8 - Do you find the process of working with an outside editor difficult or essential (or both)?

My experience with this is too limited to comment constructively. Desolé.

9 - What is the best piece of advice you've heard (not necessarily given to you directly)?

I am whatever I want to be.

10 - How easy has it been for you to move between genres (poetry to essays to short fiction)?

I am deeply in love with and energized by writing poetry. I have ten unfinished short stories and a handful of essays but I have no desire to cheat on poetry.

11 - What kind of writing routine do you tend to keep, or do you even have one? How does a typical day (for you) begin?

The day cracks open at the whir of my espresso machine after that I could end up on the moon.

12 - When your writing gets stalled, where do you turn or return for (for lack of a better word) inspiration?

A nap, maybe a couple of them.

13 - What fragrance reminds you of home?

Two levels down on a New York City subway station platform. Inimitable.

14 - David W. McFadden once said that books come from books, but are there any other forms that influence your work, whether nature, music, science or visual art?

Music and visual arts infuse me with emotional energy which I convert into my work, but there is a certain kind of raw brutality in science and nature that catches me most sharply as to resemblances like the previously mentioned pilot fish. I attribute human passion to the behaviour of the pilot fish which I know is ridiculous, or is it? What's the difference between instinct and will when many of us have damn well chased fishing boats after the dead and long gone shark of our desires? Feel me?

15 - What other writers or writings are important for your work, or simply your life outside of your work?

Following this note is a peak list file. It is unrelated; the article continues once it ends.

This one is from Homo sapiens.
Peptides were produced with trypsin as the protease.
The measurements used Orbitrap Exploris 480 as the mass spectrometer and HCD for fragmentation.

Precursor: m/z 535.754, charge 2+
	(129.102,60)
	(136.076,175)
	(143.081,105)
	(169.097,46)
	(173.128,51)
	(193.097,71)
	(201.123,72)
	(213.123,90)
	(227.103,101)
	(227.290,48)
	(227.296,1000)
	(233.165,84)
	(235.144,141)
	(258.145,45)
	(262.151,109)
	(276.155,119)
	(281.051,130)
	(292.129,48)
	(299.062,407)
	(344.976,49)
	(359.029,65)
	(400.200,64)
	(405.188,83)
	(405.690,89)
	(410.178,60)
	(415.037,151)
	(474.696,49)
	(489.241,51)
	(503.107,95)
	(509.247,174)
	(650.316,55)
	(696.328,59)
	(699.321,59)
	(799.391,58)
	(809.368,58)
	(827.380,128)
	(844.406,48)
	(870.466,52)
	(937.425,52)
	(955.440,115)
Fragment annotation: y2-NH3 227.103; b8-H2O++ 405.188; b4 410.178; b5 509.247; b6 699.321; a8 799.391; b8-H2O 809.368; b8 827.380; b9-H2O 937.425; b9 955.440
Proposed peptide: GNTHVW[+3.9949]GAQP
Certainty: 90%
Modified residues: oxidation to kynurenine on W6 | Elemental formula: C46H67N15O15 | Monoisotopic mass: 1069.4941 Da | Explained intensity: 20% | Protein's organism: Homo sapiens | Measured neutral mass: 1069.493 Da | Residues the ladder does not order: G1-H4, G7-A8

Emily Dickinson for life and art, Toni Morrison and Marilynne Robinson are exemplars of intellect, courage and compassion, and Elena Ferrante and Patrizia Cavalli are gods. Rilke is The Reverend. I have a love/hate/hate relationship with Wallace Stevens, nevertheless I identify with his insularity and, for better or worse, his way of thinking inspires me. I think Steve Scafidi is one of the most astute living American poets. I relate to the ambition of his work which somehow manages a polygamist marriage of heart-breaking tenderness, the erotic, anger, and humour while tangling (or untangling) intimate relationship, and politics. I am deeply wounded and excruciatingly challenged by his work.

16 - What would you like to do that you haven't yet done?

Weathered a Tw*tter scandal.

17 - If you could pick any other occupation to attempt, what would it be? Or, alternately, what do you think you would have ended up doing had you not been a writer?

Theoretical physicists or sculptor. I may yet squeeze in the sculpting.

18 - What made you write, as opposed to doing something else?

I think I was destined to be a writer. In grade four or five, I got into trouble for co-writing with my sister a small graphic comic that dispatched her school enemies. Writing well suits my Hydra-like imagination.

19 - What was the last great book you read? What was the last great film?

20 - What are you currently working on?

My next full poetry manuscript should be ready for submitting by June's end, and I'm finishing a chap-sized collection of erotic anti-love poems. In early stages, I've begun a semi-autobiographical poetry collection that spans the geographies of Panama, Brooklyn, and Beauharnois, I'm thinking of it as my Patterson.